I spent the last two evenings and part of Monday at the Airport Revenue News conference. More than 700 airport staff and concessions company representatives attended the meeting held at the Washington National Harbor Gaylord Hotel and Convention Center in Maryland.
Last night, ARN saluted airports and concessionaires for the quality of their programs as they handed out their annual awards. There are so many great and interesting things going on in the world of airport concessions and it is a great opportunity to get a sense of all that is going on.
There was a time when you could get anything you wanted to eat at an airport, as long as it was a hot dog or a cold piece of pizza. You could buy anything you wanted, as long as it was the local paper or a t-shirt. Now, the world is almost literally yours! Airports, and their concessions partners have developed products and services that not only make the airport experience more enjoyable for the passengers, that not only provide food and goods you might need in a pinch, that not only help provide a sense of place to travelers, they are also a crucial linchpin in the airport effort to better serve the customer.
When airlines were deregulated, airports were seen as mere facilities, and airlines were supposed to be free to better serve the customer. Today, the aluminum tube is the facility, and the REAL customer service nexus is the airport. As airlines decided to de-emphasize (for cost or other reasons) basic services (and even courtesy), airports filled the breach. Seeing the airports and companies who were recognized last night just brought that point home.
Also honored were ARN’s Small and Large Airport Directors of the Year. In the Small Airports category, Patrick Graham of Savannah was the winner. In addition to running one of the most beautiful airports in the country, Patrick is one of the industry’s best financial minds. Perhaps his greatest legacy will be his organization of southeastern airports into the South East Airports Disaster Organization Group or SEADOG. SEADOG airports spring into action whenever disasters strike; for example help from SEADOG was on the way to places like New Orleans and Gulfport before Katrina had even begun to do its damage. What a great legacy.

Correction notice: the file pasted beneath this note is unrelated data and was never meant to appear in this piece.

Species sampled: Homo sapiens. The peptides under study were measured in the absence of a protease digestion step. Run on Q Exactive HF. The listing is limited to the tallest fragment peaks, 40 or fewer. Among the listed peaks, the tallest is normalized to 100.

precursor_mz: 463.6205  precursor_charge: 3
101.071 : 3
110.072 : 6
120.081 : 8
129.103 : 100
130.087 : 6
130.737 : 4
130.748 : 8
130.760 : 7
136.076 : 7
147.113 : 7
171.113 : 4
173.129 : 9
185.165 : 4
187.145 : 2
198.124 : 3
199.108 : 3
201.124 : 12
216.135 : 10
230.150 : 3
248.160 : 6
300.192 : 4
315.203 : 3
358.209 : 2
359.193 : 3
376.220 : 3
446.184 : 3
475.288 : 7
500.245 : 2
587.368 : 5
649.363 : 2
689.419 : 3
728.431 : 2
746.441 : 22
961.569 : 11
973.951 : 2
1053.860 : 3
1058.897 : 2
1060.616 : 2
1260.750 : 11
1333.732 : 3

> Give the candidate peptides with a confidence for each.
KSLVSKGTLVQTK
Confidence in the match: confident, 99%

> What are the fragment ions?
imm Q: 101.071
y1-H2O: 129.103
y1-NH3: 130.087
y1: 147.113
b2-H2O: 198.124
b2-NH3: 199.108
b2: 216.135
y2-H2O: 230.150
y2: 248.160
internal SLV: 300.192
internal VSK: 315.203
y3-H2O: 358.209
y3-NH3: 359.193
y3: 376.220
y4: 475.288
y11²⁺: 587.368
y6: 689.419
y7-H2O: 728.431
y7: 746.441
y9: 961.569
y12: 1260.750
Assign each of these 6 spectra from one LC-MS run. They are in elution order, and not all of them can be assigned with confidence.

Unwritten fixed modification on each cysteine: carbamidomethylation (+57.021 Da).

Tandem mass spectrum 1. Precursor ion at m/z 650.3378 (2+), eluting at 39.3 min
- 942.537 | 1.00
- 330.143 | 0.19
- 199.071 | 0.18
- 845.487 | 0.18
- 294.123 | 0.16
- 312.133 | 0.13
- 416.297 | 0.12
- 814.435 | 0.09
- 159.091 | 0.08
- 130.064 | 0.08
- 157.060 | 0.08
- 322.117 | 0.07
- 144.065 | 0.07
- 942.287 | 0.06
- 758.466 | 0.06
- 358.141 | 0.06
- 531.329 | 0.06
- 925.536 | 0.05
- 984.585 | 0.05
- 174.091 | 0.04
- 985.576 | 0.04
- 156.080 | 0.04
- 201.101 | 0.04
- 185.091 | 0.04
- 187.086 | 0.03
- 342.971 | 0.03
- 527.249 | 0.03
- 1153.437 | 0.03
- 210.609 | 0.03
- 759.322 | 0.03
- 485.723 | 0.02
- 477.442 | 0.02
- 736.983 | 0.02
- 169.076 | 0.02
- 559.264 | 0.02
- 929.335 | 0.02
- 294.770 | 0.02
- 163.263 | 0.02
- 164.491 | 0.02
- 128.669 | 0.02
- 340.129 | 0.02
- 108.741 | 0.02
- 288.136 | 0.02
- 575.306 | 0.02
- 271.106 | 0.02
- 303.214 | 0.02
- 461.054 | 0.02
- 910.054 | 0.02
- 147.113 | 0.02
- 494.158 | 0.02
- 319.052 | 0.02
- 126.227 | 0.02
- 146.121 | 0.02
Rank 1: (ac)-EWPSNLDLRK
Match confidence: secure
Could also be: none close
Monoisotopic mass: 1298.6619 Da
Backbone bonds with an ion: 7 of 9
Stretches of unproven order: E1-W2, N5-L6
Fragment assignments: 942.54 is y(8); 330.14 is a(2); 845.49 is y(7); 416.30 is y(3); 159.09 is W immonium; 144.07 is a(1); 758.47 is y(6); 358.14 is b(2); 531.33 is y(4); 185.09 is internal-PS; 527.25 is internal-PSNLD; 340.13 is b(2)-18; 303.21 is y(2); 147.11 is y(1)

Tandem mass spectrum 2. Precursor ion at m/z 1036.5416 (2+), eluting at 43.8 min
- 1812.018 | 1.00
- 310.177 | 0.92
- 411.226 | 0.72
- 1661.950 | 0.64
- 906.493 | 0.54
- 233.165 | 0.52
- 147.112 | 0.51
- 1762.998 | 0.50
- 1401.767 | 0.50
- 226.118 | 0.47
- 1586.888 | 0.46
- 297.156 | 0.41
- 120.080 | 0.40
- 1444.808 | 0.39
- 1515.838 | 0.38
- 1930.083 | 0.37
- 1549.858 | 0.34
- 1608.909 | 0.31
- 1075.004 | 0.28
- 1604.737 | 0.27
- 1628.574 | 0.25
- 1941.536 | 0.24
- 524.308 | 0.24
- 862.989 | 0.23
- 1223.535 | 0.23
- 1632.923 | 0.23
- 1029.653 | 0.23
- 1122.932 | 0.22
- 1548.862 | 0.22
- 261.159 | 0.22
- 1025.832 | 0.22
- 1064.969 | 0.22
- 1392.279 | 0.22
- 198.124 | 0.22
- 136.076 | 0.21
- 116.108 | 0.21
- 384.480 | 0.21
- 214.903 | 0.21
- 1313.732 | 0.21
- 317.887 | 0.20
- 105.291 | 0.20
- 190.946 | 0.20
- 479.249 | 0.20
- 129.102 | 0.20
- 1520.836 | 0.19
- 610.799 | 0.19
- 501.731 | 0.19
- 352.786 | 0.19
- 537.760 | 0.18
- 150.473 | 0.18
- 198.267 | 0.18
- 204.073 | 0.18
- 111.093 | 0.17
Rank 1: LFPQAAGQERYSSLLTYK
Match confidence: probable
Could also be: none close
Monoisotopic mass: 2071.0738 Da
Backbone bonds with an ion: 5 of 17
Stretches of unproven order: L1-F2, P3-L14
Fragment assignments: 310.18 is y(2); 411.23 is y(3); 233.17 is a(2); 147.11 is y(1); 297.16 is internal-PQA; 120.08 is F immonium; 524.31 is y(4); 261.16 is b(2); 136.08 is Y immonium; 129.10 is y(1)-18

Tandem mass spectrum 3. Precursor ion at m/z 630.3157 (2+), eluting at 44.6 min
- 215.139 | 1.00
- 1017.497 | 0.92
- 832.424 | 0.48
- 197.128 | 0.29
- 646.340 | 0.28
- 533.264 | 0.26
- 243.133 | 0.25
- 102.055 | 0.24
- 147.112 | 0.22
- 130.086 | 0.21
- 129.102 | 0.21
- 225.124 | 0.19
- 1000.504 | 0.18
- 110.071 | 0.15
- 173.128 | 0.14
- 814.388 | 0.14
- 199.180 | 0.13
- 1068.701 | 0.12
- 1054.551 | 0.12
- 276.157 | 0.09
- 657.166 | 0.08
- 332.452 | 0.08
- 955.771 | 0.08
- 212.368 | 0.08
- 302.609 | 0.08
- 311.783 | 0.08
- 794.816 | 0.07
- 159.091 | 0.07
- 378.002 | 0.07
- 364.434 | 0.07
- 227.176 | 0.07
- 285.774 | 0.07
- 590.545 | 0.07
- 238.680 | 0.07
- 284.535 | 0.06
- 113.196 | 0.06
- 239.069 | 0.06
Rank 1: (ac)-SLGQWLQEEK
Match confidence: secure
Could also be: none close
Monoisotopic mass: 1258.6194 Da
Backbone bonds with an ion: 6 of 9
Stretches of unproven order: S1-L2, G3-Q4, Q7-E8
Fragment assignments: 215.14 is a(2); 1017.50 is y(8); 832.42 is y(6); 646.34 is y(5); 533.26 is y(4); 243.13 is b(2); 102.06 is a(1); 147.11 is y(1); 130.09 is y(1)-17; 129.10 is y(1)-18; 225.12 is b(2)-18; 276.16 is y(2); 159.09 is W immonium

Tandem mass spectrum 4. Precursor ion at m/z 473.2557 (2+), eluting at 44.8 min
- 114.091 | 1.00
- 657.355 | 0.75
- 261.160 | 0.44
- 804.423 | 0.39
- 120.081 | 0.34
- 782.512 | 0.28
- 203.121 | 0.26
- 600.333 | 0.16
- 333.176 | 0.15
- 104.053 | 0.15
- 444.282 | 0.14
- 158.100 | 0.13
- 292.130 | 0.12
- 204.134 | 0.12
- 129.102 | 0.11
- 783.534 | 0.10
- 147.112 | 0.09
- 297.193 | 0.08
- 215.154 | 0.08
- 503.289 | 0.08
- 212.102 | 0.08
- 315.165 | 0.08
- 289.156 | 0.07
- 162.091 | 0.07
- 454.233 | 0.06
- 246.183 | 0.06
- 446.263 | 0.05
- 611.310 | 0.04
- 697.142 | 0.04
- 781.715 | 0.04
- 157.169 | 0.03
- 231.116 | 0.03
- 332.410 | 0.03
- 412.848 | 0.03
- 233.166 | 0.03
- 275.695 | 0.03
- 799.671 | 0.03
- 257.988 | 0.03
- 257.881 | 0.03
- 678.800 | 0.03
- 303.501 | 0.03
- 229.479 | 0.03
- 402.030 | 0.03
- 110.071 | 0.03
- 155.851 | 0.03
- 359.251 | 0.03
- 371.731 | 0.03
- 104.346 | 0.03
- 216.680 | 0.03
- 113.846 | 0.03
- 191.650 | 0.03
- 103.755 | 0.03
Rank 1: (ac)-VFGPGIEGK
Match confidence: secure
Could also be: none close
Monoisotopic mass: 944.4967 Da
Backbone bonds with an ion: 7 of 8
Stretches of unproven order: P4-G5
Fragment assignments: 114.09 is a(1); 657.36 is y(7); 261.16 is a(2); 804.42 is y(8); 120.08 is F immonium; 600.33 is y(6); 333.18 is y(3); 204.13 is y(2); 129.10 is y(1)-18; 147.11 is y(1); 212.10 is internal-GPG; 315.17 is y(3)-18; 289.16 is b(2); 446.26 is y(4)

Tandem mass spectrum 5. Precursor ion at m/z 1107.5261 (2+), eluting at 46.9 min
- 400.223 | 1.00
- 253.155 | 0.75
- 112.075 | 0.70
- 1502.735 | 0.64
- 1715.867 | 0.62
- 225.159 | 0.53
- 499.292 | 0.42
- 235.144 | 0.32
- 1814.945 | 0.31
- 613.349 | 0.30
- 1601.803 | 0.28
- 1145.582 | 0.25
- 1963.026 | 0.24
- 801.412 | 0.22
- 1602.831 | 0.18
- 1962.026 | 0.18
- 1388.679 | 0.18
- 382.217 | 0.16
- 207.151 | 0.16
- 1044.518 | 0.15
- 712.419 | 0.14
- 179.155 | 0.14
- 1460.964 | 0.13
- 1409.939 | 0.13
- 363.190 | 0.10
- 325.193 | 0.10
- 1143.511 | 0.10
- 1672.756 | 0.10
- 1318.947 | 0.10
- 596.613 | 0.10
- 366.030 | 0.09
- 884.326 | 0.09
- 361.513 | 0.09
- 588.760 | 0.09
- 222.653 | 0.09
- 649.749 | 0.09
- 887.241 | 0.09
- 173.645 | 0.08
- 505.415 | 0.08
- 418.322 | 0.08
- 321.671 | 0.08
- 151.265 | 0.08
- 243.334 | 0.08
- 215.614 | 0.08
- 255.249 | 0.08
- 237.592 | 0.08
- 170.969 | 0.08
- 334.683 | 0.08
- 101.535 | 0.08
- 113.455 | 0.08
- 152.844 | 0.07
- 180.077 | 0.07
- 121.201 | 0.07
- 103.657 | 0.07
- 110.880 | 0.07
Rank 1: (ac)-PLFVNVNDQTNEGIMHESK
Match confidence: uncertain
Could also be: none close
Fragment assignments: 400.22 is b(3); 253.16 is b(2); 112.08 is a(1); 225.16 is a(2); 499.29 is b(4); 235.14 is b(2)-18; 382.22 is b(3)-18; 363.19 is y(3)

In the Large Airports category, Danny Murphy of Phoenix was the winner. Danny has been director only 5 years, but in that short period of time has done a great job mobilizing the community to support the airport and its growth, overseeing a rail project that will bring great passenger benefit for a long time to come. Danny is always willing to pick up the phone and reach out to his legislators in Washington to try to move the overall industry agenda forward. Both of these men have in place very strong staffs, and they allow those staff people use their talents for the betterment of the whole industry. It is an honor to be able to work with both of them.
I want to end with two RIP’s. First, Duke Snider, Hall of Fame center fielder for the Brooklyn and Los Angeles Dodgers. Snider is probably best known to younger fans from the song “Talking Baseball” when they sing about “Willie, Mickey and The Duke.” Mays, Mantle and Snider made center field the glamour position in American sports. You’ll never convince my parents, old Dodgers fans, that The Duke wasn’t the best of them.
Second, Frank Buckles. Who is that, you might ask? He was the last surviving U.S. serviceman who fought in World War I. I remember as a kid seeing the World War I vets march on Memorial Day; even saw some Spanish-American War vets too. World War I is the less well known of the two world wars (some would say that they were part of the same war, with a 15-20 year truce in the middle). My grandfather fought in that war; he was gassed 12 days before its end. I’ve tried to learn a bit more about it; the conditions those people fought in were among the most horrible in the annals of human history. It is hard to believe that no one remains who we can ask about those days.